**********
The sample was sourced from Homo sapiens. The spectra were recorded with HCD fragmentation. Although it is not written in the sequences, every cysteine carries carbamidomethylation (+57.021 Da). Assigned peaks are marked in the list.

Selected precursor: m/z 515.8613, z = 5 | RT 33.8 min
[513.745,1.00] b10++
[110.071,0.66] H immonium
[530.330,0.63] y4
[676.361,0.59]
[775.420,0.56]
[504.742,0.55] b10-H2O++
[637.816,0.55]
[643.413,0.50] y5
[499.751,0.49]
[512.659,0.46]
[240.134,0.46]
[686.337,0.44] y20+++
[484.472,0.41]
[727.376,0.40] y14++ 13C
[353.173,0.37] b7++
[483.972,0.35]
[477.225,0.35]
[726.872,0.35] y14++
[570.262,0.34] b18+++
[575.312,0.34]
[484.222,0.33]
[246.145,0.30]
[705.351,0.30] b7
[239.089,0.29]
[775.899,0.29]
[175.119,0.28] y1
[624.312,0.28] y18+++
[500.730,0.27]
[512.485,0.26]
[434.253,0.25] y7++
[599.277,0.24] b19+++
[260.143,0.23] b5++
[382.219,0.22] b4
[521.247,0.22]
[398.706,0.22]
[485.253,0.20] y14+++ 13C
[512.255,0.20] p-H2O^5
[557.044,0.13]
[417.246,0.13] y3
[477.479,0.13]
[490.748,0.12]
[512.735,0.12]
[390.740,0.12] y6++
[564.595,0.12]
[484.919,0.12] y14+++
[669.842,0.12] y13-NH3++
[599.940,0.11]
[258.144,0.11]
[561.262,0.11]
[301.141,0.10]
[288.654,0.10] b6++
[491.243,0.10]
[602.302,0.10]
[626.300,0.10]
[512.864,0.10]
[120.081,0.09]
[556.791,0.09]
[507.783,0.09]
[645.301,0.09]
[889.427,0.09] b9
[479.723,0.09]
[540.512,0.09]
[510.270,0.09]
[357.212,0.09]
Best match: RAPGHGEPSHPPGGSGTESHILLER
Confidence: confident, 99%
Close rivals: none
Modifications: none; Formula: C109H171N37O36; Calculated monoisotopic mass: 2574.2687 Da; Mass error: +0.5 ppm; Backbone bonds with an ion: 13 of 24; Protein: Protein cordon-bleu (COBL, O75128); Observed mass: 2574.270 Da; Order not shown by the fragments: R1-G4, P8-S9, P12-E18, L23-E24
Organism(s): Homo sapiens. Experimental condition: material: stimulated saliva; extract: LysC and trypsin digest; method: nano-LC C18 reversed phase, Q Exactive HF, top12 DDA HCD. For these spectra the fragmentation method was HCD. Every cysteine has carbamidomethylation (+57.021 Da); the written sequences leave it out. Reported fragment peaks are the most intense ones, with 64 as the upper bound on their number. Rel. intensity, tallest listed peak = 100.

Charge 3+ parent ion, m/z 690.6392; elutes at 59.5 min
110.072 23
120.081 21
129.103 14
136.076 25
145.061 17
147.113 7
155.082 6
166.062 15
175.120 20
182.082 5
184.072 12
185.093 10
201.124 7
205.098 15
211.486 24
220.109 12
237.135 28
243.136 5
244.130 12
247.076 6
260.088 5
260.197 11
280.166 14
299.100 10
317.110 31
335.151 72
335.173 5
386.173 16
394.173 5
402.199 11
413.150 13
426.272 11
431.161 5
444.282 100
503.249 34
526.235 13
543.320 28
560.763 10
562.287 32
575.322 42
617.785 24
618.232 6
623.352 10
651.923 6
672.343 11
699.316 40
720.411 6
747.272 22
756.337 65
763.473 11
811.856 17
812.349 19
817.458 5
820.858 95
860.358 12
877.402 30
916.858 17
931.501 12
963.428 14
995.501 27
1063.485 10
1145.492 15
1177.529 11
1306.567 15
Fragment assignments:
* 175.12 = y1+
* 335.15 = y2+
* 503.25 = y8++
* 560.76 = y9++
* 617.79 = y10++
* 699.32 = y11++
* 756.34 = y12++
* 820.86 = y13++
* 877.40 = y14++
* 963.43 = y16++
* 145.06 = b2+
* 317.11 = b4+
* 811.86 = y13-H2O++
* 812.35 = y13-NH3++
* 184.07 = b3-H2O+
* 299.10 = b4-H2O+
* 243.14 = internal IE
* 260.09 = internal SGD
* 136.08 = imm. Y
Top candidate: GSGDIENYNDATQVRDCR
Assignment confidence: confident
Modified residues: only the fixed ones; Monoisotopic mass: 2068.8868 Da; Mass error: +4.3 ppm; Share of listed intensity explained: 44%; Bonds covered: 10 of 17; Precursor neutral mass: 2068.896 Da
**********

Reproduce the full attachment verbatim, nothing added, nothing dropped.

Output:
The sample was sourced from Homo sapiens. The spectra were recorded with HCD fragmentation. Although it is not written in the sequences, every cysteine carries carbamidomethylation (+57.021 Da). Assigned peaks are marked in the list.

Selected precursor: m/z 515.8613, z = 5 | RT 33.8 min
[513.745,1.00] b10++
[110.071,0.66] H immonium
[530.330,0.63] y4
[676.361,0.59]
[775.420,0.56]
[504.742,0.55] b10-H2O++
[637.816,0.55]
[643.413,0.50] y5
[499.751,0.49]
[512.659,0.46]
[240.134,0.46]
[686.337,0.44] y20+++
[484.472,0.41]
[727.376,0.40] y14++ 13C
[353.173,0.37] b7++
[483.972,0.35]
[477.225,0.35]
[726.872,0.35] y14++
[570.262,0.34] b18+++
[575.312,0.34]
[484.222,0.33]
[246.145,0.30]
[705.351,0.30] b7
[239.089,0.29]
[775.899,0.29]
[175.119,0.28] y1
[624.312,0.28] y18+++
[500.730,0.27]
[512.485,0.26]
[434.253,0.25] y7++
[599.277,0.24] b19+++
[260.143,0.23] b5++
[382.219,0.22] b4
[521.247,0.22]
[398.706,0.22]
[485.253,0.20] y14+++ 13C
[512.255,0.20] p-H2O^5
[557.044,0.13]
[417.246,0.13] y3
[477.479,0.13]
[490.748,0.12]
[512.735,0.12]
[390.740,0.12] y6++
[564.595,0.12]
[484.919,0.12] y14+++
[669.842,0.12] y13-NH3++
[599.940,0.11]
[258.144,0.11]
[561.262,0.11]
[301.141,0.10]
[288.654,0.10] b6++
[491.243,0.10]
[602.302,0.10]
[626.300,0.10]
[512.864,0.10]
[120.081,0.09]
[556.791,0.09]
[507.783,0.09]
[645.301,0.09]
[889.427,0.09] b9
[479.723,0.09]
[540.512,0.09]
[510.270,0.09]
[357.212,0.09]
Best match: RAPGHGEPSHPPGGSGTESHILLER
Confidence: confident, 99%
Close rivals: none
Modifications: none; Formula: C109H171N37O36; Calculated monoisotopic mass: 2574.2687 Da; Mass error: +0.5 ppm; Backbone bonds with an ion: 13 of 24; Protein: Protein cordon-bleu (COBL, O75128); Observed mass: 2574.270 Da; Order not shown by the fragments: R1-G4, P8-S9, P12-E18, L23-E24
Organism(s): Homo sapiens. Experimental condition: material: stimulated saliva; extract: LysC and trypsin digest; method: nano-LC C18 reversed phase, Q Exactive HF, top12 DDA HCD. For these spectra the fragmentation method was HCD. Every cysteine has carbamidomethylation (+57.021 Da); the written sequences leave it out. Reported fragment peaks are the most intense ones, with 64 as the upper bound on their number. Rel. intensity, tallest listed peak = 100.

Charge 3+ parent ion, m/z 690.6392; elutes at 59.5 min
110.072 23
120.081 21
129.103 14
136.076 25
145.061 17
147.113 7
155.082 6
166.062 15
175.120 20
182.082 5
184.072 12
185.093 10
201.124 7
205.098 15
211.486 24
220.109 12
237.135 28
243.136 5
244.130 12
247.076 6
260.088 5
260.197 11
280.166 14
299.100 10
317.110 31
335.151 72
335.173 5
386.173 16
394.173 5
402.199 11
413.150 13
426.272 11
431.161 5
444.282 100
503.249 34
526.235 13
543.320 28
560.763 10
562.287 32
575.322 42
617.785 24
618.232 6
623.352 10
651.923 6
672.343 11
699.316 40
720.411 6
747.272 22
756.337 65
763.473 11
811.856 17
812.349 19
817.458 5
820.858 95
860.358 12
877.402 30
916.858 17
931.501 12
963.428 14
995.501 27
1063.485 10
1145.492 15
1177.529 11
1306.567 15
Fragment assignments:
* 175.12 = y1+
* 335.15 = y2+
* 503.25 = y8++
* 560.76 = y9++
* 617.79 = y10++
* 699.32 = y11++
* 756.34 = y12++
* 820.86 = y13++
* 877.40 = y14++
* 963.43 = y16++
* 145.06 = b2+
* 317.11 = b4+
* 811.86 = y13-H2O++
* 812.35 = y13-NH3++
* 184.07 = b3-H2O+
* 299.10 = b4-H2O+
* 243.14 = internal IE
* 260.09 = internal SGD
* 136.08 = imm. Y
Top candidate: GSGDIENYNDATQVRDCR
Assignment confidence: confident
Modified residues: only the fixed ones; Monoisotopic mass: 2068.8868 Da; Mass error: +4.3 ppm; Share of listed intensity explained: 44%; Bonds covered: 10 of 17; Precursor neutral mass: 2068.896 Da